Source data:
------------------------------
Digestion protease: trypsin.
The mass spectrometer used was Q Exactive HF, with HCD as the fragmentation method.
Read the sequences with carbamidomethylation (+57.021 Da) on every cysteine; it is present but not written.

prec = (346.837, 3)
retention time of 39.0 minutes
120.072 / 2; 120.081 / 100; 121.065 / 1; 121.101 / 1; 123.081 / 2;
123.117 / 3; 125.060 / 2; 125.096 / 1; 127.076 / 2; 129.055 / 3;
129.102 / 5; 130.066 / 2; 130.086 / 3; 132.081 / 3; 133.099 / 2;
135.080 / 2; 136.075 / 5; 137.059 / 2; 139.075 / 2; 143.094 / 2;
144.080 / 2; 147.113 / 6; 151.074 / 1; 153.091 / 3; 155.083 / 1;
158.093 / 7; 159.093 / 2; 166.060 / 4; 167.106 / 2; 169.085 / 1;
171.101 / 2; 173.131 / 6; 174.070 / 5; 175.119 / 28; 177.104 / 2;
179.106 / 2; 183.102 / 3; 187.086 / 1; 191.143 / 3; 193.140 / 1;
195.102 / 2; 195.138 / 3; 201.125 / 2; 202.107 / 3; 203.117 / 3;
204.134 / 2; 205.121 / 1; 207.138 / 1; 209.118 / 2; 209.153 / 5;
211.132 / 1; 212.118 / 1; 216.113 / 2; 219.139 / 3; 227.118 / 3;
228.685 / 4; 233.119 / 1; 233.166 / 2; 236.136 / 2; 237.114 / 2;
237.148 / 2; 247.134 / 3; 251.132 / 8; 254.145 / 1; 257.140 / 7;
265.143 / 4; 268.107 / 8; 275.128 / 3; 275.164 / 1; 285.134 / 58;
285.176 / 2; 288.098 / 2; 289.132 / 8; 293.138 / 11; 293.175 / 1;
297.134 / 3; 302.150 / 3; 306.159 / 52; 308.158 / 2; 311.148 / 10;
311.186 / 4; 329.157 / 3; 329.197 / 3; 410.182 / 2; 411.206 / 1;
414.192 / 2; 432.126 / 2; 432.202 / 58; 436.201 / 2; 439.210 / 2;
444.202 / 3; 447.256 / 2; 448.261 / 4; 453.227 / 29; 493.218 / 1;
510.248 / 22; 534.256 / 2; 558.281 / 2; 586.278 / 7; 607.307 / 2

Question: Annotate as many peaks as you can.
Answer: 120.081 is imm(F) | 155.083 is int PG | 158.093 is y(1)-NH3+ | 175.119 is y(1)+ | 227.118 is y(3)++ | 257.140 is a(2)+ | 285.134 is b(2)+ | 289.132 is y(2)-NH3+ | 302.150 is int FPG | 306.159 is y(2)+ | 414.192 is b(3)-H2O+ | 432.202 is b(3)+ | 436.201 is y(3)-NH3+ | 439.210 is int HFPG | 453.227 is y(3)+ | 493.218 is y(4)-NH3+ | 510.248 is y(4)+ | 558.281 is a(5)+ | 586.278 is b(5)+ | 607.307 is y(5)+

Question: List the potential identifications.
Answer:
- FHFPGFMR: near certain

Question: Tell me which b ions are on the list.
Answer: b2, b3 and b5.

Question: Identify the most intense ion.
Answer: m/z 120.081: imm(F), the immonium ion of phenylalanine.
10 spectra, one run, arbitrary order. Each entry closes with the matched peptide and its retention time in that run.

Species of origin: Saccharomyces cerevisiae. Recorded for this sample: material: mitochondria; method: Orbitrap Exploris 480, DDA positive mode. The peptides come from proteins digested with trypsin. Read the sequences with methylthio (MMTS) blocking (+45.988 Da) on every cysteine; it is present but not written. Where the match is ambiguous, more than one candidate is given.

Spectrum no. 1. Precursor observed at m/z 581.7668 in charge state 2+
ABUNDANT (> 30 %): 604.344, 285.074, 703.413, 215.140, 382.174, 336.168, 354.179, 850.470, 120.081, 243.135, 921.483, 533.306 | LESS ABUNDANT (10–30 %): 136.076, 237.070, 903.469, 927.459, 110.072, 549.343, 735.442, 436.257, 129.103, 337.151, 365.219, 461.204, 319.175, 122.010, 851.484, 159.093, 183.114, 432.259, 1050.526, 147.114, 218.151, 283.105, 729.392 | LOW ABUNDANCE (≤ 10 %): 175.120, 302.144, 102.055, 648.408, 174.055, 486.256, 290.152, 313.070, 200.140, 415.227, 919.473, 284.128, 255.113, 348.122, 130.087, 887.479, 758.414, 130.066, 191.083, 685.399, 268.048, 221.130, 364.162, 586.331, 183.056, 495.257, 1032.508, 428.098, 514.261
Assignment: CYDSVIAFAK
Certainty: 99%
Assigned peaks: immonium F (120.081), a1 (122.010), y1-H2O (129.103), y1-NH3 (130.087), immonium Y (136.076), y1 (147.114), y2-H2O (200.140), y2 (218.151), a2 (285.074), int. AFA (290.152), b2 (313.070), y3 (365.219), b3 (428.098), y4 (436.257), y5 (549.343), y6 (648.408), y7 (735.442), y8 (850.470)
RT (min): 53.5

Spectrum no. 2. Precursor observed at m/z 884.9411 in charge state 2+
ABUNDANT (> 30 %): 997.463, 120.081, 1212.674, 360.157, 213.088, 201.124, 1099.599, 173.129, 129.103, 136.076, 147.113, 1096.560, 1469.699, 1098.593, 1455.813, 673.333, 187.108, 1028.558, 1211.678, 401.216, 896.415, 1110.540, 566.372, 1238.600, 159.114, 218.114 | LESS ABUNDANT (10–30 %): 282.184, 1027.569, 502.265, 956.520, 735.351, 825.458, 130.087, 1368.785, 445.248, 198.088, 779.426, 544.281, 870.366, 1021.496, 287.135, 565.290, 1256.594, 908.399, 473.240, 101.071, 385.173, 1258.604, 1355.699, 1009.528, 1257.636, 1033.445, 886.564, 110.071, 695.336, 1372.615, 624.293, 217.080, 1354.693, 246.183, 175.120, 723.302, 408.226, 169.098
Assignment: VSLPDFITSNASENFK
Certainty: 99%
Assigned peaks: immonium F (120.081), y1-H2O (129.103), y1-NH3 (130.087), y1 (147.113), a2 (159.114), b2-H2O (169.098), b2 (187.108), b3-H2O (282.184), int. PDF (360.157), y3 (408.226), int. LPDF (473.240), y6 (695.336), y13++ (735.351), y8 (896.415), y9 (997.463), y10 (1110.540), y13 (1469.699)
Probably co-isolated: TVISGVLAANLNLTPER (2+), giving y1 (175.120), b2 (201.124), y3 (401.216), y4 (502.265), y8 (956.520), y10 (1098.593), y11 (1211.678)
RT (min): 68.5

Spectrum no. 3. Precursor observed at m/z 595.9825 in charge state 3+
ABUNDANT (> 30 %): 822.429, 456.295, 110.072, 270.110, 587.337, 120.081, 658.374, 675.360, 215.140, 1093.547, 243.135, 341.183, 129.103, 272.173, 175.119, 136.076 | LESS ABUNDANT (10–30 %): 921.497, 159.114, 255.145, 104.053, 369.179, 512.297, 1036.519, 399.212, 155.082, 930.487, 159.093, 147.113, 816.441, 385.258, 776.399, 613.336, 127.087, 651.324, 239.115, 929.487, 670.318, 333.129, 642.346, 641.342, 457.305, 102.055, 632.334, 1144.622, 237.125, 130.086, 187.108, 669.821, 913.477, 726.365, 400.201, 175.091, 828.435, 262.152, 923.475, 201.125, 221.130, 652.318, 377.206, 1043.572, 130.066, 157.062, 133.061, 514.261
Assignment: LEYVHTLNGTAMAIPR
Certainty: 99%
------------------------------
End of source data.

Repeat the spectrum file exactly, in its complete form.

Digestion protease: trypsin.
The mass spectrometer used was Q Exactive HF, with HCD as the fragmentation method.
Read the sequences with carbamidomethylation (+57.021 Da) on every cysteine; it is present but not written.

prec = (346.837, 3)
retention time of 39.0 minutes
120.072 / 2; 120.081 / 100; 121.065 / 1; 121.101 / 1; 123.081 / 2;
123.117 / 3; 125.060 / 2; 125.096 / 1; 127.076 / 2; 129.055 / 3;
129.102 / 5; 130.066 / 2; 130.086 / 3; 132.081 / 3; 133.099 / 2;
135.080 / 2; 136.075 / 5; 137.059 / 2; 139.075 / 2; 143.094 / 2;
144.080 / 2; 147.113 / 6; 151.074 / 1; 153.091 / 3; 155.083 / 1;
158.093 / 7; 159.093 / 2; 166.060 / 4; 167.106 / 2; 169.085 / 1;
171.101 / 2; 173.131 / 6; 174.070 / 5; 175.119 / 28; 177.104 / 2;
179.106 / 2; 183.102 / 3; 187.086 / 1; 191.143 / 3; 193.140 / 1;
195.102 / 2; 195.138 / 3; 201.125 / 2; 202.107 / 3; 203.117 / 3;
204.134 / 2; 205.121 / 1; 207.138 / 1; 209.118 / 2; 209.153 / 5;
211.132 / 1; 212.118 / 1; 216.113 / 2; 219.139 / 3; 227.118 / 3;
228.685 / 4; 233.119 / 1; 233.166 / 2; 236.136 / 2; 237.114 / 2;
237.148 / 2; 247.134 / 3; 251.132 / 8; 254.145 / 1; 257.140 / 7;
265.143 / 4; 268.107 / 8; 275.128 / 3; 275.164 / 1; 285.134 / 58;
285.176 / 2; 288.098 / 2; 289.132 / 8; 293.138 / 11; 293.175 / 1;
297.134 / 3; 302.150 / 3; 306.159 / 52; 308.158 / 2; 311.148 / 10;
311.186 / 4; 329.157 / 3; 329.197 / 3; 410.182 / 2; 411.206 / 1;
414.192 / 2; 432.126 / 2; 432.202 / 58; 436.201 / 2; 439.210 / 2;
444.202 / 3; 447.256 / 2; 448.261 / 4; 453.227 / 29; 493.218 / 1;
510.248 / 22; 534.256 / 2; 558.281 / 2; 586.278 / 7; 607.307 / 2

Question: Annotate as many peaks as you can.
Answer: 120.081 is imm(F) | 155.083 is int PG | 158.093 is y(1)-NH3+ | 175.119 is y(1)+ | 227.118 is y(3)++ | 257.140 is a(2)+ | 285.134 is b(2)+ | 289.132 is y(2)-NH3+ | 302.150 is int FPG | 306.159 is y(2)+ | 414.192 is b(3)-H2O+ | 432.202 is b(3)+ | 436.201 is y(3)-NH3+ | 439.210 is int HFPG | 453.227 is y(3)+ | 493.218 is y(4)-NH3+ | 510.248 is y(4)+ | 558.281 is a(5)+ | 586.278 is b(5)+ | 607.307 is y(5)+

Question: List the potential identifications.
Answer:
- FHFPGFMR: near certain

Question: Tell me which b ions are on the list.
Answer: b2, b3 and b5.

Question: Identify the most intense ion.
Answer: m/z 120.081: imm(F), the immonium ion of phenylalanine.
10 spectra, one run, arbitrary order. Each entry closes with the matched peptide and its retention time in that run.

Species of origin: Saccharomyces cerevisiae. Recorded for this sample: material: mitochondria; method: Orbitrap Exploris 480, DDA positive mode. The peptides come from proteins digested with trypsin. Read the sequences with methylthio (MMTS) blocking (+45.988 Da) on every cysteine; it is present but not written. Where the match is ambiguous, more than one candidate is given.

Spectrum no. 1. Precursor observed at m/z 581.7668 in charge state 2+
ABUNDANT (> 30 %): 604.344, 285.074, 703.413, 215.140, 382.174, 336.168, 354.179, 850.470, 120.081, 243.135, 921.483, 533.306 | LESS ABUNDANT (10–30 %): 136.076, 237.070, 903.469, 927.459, 110.072, 549.343, 735.442, 436.257, 129.103, 337.151, 365.219, 461.204, 319.175, 122.010, 851.484, 159.093, 183.114, 432.259, 1050.526, 147.114, 218.151, 283.105, 729.392 | LOW ABUNDANCE (≤ 10 %): 175.120, 302.144, 102.055, 648.408, 174.055, 486.256, 290.152, 313.070, 200.140, 415.227, 919.473, 284.128, 255.113, 348.122, 130.087, 887.479, 758.414, 130.066, 191.083, 685.399, 268.048, 221.130, 364.162, 586.331, 183.056, 495.257, 1032.508, 428.098, 514.261
Assignment: CYDSVIAFAK
Certainty: 99%
Assigned peaks: immonium F (120.081), a1 (122.010), y1-H2O (129.103), y1-NH3 (130.087), immonium Y (136.076), y1 (147.114), y2-H2O (200.140), y2 (218.151), a2 (285.074), int. AFA (290.152), b2 (313.070), y3 (365.219), b3 (428.098), y4 (436.257), y5 (549.343), y6 (648.408), y7 (735.442), y8 (850.470)
RT (min): 53.5

Spectrum no. 2. Precursor observed at m/z 884.9411 in charge state 2+
ABUNDANT (> 30 %): 997.463, 120.081, 1212.674, 360.157, 213.088, 201.124, 1099.599, 173.129, 129.103, 136.076, 147.113, 1096.560, 1469.699, 1098.593, 1455.813, 673.333, 187.108, 1028.558, 1211.678, 401.216, 896.415, 1110.540, 566.372, 1238.600, 159.114, 218.114 | LESS ABUNDANT (10–30 %): 282.184, 1027.569, 502.265, 956.520, 735.351, 825.458, 130.087, 1368.785, 445.248, 198.088, 779.426, 544.281, 870.366, 1021.496, 287.135, 565.290, 1256.594, 908.399, 473.240, 101.071, 385.173, 1258.604, 1355.699, 1009.528, 1257.636, 1033.445, 886.564, 110.071, 695.336, 1372.615, 624.293, 217.080, 1354.693, 246.183, 175.120, 723.302, 408.226, 169.098
Assignment: VSLPDFITSNASENFK
Certainty: 99%
Assigned peaks: immonium F (120.081), y1-H2O (129.103), y1-NH3 (130.087), y1 (147.113), a2 (159.114), b2-H2O (169.098), b2 (187.108), b3-H2O (282.184), int. PDF (360.157), y3 (408.226), int. LPDF (473.240), y6 (695.336), y13++ (735.351), y8 (896.415), y9 (997.463), y10 (1110.540), y13 (1469.699)
Probably co-isolated: TVISGVLAANLNLTPER (2+), giving y1 (175.120), b2 (201.124), y3 (401.216), y4 (502.265), y8 (956.520), y10 (1098.593), y11 (1211.678)
RT (min): 68.5

Spectrum no. 3. Precursor observed at m/z 595.9825 in charge state 3+
ABUNDANT (> 30 %): 822.429, 456.295, 110.072, 270.110, 587.337, 120.081, 658.374, 675.360, 215.140, 1093.547, 243.135, 341.183, 129.103, 272.173, 175.119, 136.076 | LESS ABUNDANT (10–30 %): 921.497, 159.114, 255.145, 104.053, 369.179, 512.297, 1036.519, 399.212, 155.082, 930.487, 159.093, 147.113, 816.441, 385.258, 776.399, 613.336, 127.087, 651.324, 239.115, 929.487, 670.318, 333.129, 642.346, 641.342, 457.305, 102.055, 632.334, 1144.622, 237.125, 130.086, 187.108, 669.821, 913.477, 726.365, 400.201, 175.091, 828.435, 262.152, 923.475, 201.125, 221.130, 652.318, 377.206, 1043.572, 130.066, 157.062, 133.061, 514.261
Assignment: LEYVHTLNGTAMAIPR
Certainty: 99%